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The MERLN Institute for Technology-Inspired Regenerative Medicine was founded in 2014 by Prof. Clemens van Blitterswijk, who led the institute until December 2018. In 2019, Prof. Pamela Habiboviç became the new director of MERLN, but Van Blitterswijk continues to serve as a principal investigator and scientific advisor.

Van Blitterswijk is known for several seminal contributions to the field of tissue engineering and regenerative medicine. His contribution and leadership in the field can be viewed in three chapters:

The Founder

In the early 1990s, van Blitterswijk was one of a small group of scientists worldwide who was beginning to realize that biomaterials could be used to induce the body’s cells to heal damaged tissues. These discoveries formed the basis for a new field called tissue engineering, which aims to replace or regenerate diseased or damaged tissues through a combination of biology and engineering. Van Blitterswijk is widely considered to be the founder of tissue engineering in Europe. In this period, his scientific breakthroughs included:

  • Osteoinductivity. It was known that biomaterials implanted in a damaged bone site could encourage healing, but van Blitterswijk was one of the first to prove that some synthetic materials could spontaneously trigger stem cells to generate entirely new bone tissue, a concept called “osteoinductivity”. As a reflection of his leading position, he was granted multiple patents to safeguard this invention. To date, >100,000 patients have been treated with products developed from this breakthrough, and the research line is continued in both a publicly traded company and by one of his former PhD students who now chairs her own department.
  • Mesenchymal stem/stromal cells (MSCs). Today, MSCs are the most commonly used cell source for musculoskeletal tissue engineering. Van Blitterswijk is responsible for some of the breakthrough understanding of the power of these cells to regenerate cartilage and bone. He showed that MSCs could be reliably differentiated in vitro to form bone tissue and so he proceeded to validate his findings in vivo. The pre-clinical studies in mice were highly promising, but the first experiments in human patients were a failure. What van Blitterswijk determined from these negative results is that vascularization is needed for large tissue engineered constructs. This insight changed the direction of the field, and many groups today focus their research on vascularization and design animal experiments in a way that replicates the dimensions of human patients.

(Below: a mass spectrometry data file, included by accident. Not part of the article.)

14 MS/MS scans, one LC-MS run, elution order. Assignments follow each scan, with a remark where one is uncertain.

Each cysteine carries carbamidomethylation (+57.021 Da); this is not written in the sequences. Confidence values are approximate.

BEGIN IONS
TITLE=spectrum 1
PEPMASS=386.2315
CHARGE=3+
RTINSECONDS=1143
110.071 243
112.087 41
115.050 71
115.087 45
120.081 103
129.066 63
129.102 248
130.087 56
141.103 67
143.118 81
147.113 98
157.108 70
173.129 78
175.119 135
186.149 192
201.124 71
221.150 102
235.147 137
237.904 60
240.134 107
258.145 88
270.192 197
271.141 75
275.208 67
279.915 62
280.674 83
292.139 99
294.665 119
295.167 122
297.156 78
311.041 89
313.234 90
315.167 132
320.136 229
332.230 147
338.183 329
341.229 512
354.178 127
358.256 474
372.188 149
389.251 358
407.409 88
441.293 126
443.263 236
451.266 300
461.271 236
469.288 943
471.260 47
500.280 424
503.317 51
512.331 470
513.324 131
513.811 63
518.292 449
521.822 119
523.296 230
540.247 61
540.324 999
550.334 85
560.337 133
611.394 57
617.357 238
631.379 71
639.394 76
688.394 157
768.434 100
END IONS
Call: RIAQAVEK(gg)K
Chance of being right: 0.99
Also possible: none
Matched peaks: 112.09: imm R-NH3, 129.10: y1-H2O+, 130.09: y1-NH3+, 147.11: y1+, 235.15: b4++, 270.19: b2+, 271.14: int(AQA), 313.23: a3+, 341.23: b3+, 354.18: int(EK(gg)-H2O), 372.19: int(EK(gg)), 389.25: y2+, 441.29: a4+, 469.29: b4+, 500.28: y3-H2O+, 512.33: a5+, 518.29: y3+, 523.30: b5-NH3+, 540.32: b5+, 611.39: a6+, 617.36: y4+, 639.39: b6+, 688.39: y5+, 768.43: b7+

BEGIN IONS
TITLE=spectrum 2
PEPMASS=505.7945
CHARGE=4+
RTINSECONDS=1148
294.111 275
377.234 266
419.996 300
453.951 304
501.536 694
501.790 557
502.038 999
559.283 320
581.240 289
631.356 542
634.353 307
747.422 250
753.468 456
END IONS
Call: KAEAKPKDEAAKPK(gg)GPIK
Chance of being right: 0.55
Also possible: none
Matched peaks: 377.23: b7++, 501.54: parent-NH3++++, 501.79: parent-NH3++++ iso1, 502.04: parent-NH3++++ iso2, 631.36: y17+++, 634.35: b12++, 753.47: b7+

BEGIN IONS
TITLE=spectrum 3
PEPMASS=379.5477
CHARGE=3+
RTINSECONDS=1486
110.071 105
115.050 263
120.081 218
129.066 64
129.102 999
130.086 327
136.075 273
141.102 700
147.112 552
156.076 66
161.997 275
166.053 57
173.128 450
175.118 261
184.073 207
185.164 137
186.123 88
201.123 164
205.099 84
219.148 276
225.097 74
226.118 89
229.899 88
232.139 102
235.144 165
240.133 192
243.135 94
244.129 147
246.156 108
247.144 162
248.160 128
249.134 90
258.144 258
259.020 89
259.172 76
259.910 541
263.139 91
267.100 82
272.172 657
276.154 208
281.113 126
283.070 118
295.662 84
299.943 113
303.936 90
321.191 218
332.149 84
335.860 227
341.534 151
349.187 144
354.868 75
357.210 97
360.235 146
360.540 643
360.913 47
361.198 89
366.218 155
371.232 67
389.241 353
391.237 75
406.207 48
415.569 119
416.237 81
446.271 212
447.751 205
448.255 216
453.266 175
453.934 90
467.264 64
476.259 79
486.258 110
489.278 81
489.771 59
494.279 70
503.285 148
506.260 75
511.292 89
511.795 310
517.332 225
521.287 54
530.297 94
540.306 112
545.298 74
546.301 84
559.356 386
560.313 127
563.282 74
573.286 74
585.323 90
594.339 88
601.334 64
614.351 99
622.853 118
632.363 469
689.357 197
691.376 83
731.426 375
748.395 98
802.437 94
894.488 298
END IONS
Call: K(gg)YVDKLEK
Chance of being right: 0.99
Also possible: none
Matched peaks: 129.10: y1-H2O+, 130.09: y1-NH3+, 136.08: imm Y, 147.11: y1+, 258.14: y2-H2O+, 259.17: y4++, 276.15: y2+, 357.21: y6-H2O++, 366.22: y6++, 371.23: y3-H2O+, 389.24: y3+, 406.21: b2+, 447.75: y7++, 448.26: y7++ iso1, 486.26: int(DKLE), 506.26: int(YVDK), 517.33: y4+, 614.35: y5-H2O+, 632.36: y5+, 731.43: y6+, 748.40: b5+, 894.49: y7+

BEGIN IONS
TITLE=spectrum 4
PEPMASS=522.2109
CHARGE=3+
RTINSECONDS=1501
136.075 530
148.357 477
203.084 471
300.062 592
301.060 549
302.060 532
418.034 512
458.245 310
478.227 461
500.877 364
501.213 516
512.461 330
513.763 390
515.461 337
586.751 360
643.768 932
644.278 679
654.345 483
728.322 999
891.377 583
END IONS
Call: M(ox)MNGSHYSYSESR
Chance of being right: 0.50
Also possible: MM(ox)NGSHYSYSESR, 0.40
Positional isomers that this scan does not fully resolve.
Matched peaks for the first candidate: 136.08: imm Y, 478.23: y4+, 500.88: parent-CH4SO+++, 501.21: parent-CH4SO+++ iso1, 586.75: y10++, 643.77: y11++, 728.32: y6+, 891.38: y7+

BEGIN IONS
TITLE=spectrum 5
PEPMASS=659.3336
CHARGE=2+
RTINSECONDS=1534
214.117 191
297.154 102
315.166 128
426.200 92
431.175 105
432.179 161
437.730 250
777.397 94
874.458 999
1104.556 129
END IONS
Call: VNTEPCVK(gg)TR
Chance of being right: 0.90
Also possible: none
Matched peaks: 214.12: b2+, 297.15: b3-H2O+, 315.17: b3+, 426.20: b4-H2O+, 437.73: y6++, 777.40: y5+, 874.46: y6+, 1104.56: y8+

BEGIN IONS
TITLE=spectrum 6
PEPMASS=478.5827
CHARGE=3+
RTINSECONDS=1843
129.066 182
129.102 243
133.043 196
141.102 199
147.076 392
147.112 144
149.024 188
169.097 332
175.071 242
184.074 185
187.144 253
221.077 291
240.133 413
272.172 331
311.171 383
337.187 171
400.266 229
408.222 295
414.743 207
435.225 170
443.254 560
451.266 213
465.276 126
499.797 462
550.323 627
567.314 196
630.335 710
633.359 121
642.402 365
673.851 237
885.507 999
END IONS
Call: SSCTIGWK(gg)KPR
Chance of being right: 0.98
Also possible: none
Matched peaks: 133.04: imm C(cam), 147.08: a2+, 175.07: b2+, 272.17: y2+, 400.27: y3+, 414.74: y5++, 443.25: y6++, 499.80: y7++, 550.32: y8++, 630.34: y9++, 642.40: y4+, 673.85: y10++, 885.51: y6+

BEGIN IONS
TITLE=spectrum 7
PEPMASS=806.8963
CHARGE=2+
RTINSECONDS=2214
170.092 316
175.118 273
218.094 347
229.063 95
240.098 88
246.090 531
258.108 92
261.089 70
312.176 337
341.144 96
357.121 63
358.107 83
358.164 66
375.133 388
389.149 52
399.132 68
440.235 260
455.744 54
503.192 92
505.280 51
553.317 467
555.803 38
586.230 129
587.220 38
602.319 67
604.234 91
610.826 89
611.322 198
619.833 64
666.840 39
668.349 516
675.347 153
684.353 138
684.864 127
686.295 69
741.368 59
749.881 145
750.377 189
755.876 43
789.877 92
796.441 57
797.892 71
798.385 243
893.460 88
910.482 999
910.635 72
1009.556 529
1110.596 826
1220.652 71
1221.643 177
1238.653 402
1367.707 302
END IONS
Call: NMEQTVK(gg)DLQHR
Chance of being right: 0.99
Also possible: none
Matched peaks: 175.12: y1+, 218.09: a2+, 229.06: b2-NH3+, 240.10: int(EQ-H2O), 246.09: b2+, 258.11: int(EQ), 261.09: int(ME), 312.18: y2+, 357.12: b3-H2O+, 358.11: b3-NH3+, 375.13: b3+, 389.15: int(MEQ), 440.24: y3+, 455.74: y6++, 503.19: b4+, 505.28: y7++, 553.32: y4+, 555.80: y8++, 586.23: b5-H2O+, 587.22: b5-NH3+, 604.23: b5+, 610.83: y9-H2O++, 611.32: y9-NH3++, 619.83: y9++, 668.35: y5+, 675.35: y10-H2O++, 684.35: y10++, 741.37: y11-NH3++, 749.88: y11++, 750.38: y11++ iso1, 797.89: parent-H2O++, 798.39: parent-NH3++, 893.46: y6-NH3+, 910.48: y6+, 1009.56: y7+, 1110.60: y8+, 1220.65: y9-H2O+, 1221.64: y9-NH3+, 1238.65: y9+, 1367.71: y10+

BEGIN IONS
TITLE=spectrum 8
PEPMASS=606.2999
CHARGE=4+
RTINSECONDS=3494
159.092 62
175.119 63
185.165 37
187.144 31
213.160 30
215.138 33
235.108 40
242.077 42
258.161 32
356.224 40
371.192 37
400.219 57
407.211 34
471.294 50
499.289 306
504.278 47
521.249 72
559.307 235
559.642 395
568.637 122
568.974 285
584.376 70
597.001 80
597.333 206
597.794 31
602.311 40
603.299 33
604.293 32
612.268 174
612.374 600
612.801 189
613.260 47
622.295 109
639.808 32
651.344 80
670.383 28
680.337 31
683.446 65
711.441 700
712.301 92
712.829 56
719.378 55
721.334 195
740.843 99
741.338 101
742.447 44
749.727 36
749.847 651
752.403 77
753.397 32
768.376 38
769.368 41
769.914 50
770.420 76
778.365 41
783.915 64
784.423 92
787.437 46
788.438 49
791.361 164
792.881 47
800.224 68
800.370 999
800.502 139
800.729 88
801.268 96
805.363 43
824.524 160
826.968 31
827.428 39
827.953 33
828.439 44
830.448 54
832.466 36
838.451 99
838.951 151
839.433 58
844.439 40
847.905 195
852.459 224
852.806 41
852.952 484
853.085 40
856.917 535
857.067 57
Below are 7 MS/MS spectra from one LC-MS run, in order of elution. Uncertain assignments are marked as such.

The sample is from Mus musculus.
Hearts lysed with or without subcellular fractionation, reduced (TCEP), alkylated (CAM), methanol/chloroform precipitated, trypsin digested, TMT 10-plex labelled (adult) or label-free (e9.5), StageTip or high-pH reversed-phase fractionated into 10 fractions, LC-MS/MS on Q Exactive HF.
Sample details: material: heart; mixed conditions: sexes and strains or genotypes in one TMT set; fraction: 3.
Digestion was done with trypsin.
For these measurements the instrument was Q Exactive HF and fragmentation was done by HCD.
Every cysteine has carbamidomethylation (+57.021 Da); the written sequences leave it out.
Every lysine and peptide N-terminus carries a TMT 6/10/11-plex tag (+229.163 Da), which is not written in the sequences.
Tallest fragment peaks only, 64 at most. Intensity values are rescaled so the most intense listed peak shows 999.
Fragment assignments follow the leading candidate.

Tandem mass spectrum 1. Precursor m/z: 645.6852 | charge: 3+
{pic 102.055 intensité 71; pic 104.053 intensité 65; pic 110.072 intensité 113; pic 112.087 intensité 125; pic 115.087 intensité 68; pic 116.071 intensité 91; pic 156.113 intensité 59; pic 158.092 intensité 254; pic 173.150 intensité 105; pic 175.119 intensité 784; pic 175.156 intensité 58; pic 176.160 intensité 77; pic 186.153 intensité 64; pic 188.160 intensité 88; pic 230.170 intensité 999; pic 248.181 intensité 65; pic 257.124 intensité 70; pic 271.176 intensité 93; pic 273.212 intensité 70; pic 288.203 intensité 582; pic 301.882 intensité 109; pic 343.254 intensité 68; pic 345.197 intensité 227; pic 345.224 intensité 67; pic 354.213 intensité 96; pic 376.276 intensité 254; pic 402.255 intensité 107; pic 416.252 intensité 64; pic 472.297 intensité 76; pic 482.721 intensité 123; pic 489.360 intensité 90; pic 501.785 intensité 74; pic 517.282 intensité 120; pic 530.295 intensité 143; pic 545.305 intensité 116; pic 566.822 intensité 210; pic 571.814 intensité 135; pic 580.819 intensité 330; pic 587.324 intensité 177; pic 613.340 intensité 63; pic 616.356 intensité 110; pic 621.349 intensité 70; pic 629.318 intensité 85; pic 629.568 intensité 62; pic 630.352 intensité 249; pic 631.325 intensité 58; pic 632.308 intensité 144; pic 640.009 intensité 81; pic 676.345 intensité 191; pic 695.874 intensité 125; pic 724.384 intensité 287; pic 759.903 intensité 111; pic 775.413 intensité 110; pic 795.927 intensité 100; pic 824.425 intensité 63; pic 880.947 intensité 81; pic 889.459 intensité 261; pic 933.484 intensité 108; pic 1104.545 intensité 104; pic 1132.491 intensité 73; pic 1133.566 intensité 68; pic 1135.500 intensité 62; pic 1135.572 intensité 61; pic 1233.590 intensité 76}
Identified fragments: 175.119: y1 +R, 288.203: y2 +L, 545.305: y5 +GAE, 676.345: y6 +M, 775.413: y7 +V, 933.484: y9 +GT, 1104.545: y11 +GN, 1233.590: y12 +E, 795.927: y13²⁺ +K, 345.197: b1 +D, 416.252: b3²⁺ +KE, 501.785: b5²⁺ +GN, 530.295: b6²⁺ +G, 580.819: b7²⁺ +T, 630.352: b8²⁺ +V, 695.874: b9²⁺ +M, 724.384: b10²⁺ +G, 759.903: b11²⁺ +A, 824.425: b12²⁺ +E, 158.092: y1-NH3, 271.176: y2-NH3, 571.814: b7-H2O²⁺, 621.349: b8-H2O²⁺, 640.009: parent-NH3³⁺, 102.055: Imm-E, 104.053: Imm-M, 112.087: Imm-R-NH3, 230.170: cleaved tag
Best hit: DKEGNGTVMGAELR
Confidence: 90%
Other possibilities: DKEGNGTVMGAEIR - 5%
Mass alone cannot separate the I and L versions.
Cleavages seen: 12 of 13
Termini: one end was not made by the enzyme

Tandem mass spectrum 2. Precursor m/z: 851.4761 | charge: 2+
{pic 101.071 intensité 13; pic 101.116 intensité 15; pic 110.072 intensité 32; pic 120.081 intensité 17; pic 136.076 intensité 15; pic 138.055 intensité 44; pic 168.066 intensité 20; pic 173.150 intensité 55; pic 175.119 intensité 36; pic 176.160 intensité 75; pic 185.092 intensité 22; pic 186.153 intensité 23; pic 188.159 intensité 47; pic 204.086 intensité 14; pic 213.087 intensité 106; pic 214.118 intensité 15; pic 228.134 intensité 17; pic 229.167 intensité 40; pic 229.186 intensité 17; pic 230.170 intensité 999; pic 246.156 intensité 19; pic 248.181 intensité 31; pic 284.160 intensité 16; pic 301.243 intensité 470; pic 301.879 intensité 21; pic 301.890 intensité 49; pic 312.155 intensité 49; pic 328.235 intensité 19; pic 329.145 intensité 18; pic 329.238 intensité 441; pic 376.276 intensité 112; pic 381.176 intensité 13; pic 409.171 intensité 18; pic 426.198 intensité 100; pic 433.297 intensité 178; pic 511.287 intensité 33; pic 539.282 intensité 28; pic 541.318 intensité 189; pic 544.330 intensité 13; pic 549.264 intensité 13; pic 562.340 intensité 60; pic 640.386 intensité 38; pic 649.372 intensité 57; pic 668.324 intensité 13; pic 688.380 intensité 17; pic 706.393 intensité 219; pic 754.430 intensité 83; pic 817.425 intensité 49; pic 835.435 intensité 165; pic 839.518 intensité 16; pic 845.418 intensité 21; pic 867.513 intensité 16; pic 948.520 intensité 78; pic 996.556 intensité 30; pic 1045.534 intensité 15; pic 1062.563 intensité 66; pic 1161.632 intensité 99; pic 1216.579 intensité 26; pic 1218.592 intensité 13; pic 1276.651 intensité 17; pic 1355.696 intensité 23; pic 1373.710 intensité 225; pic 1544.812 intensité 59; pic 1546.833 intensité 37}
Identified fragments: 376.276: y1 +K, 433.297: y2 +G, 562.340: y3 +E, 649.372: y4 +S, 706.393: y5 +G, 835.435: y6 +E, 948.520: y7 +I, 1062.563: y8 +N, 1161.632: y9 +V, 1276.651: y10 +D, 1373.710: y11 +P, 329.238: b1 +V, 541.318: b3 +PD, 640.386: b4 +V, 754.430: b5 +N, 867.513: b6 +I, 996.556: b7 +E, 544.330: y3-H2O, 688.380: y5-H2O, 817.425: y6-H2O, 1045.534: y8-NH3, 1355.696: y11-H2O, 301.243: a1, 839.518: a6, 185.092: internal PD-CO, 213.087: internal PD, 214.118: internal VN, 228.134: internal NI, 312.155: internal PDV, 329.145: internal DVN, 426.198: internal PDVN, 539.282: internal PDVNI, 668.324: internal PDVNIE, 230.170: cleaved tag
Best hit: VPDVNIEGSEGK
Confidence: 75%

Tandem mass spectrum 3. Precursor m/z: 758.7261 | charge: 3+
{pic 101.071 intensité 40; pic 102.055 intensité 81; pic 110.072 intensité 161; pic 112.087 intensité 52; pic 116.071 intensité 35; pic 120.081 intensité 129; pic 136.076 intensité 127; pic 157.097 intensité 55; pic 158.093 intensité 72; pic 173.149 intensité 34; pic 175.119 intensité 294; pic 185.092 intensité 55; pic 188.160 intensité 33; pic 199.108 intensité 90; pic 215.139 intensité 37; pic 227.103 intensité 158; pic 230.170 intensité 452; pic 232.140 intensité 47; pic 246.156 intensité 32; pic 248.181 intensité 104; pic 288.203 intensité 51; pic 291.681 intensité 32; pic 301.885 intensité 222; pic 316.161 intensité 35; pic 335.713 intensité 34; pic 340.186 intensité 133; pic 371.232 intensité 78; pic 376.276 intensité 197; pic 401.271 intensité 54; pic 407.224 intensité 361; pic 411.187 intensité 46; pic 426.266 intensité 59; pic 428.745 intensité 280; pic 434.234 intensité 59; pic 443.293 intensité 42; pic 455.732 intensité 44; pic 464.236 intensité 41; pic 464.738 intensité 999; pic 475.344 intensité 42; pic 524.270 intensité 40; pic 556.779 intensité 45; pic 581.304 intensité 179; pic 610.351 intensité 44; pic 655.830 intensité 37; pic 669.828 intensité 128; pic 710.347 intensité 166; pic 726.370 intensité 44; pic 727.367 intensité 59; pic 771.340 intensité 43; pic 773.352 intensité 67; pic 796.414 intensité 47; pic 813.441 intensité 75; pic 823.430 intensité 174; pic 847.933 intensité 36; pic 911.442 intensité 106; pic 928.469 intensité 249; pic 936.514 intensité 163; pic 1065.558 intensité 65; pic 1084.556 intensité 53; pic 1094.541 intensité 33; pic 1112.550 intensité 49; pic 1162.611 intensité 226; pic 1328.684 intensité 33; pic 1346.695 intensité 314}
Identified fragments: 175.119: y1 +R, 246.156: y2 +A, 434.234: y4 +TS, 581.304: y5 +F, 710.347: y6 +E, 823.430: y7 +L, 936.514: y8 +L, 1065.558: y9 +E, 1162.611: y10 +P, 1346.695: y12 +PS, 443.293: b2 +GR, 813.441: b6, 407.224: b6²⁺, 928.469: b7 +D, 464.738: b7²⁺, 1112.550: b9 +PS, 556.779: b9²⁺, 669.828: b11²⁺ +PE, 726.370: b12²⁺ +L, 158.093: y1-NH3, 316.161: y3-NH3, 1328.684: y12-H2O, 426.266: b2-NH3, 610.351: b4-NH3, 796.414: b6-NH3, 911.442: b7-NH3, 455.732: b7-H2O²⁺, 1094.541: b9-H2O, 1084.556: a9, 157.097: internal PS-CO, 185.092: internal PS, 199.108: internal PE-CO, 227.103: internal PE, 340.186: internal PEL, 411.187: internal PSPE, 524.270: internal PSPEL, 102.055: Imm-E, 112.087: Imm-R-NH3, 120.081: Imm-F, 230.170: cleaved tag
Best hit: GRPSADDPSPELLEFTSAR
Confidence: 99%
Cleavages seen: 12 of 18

The steadfast leader

In the next period, which began around 2009, van Blitterswijk set up and assumed the directorship of the MIRA Institute at the University of Twente. Under his guidance, the growing field of tissue engineering had shifted from trial-and-error approaches to more knowledge-based systematic discoveries. While van Blitterswijk has always been an early adopter of new technology, he emphasized and developed his own technological innovations during this stage. In doing so, he pushed the entire tissue engineering field to consider the role of technology in their research. In this period, breakthroughs included:

  • Materiomics. For the second time in his career, van Blitterswijk was the force behind a new field, this time designing a means to shift tissue engineering away from trial-and-error to a more systematic approach. Termed “materiomics", and based upon a technology called the Topochip, van Blitterswijk successfully brought high-throughput technology into tissue engineering as a way to deal with the complexity of designing biomaterials. Today, discoveries from this new approach are in pre-clinical trials with promising results.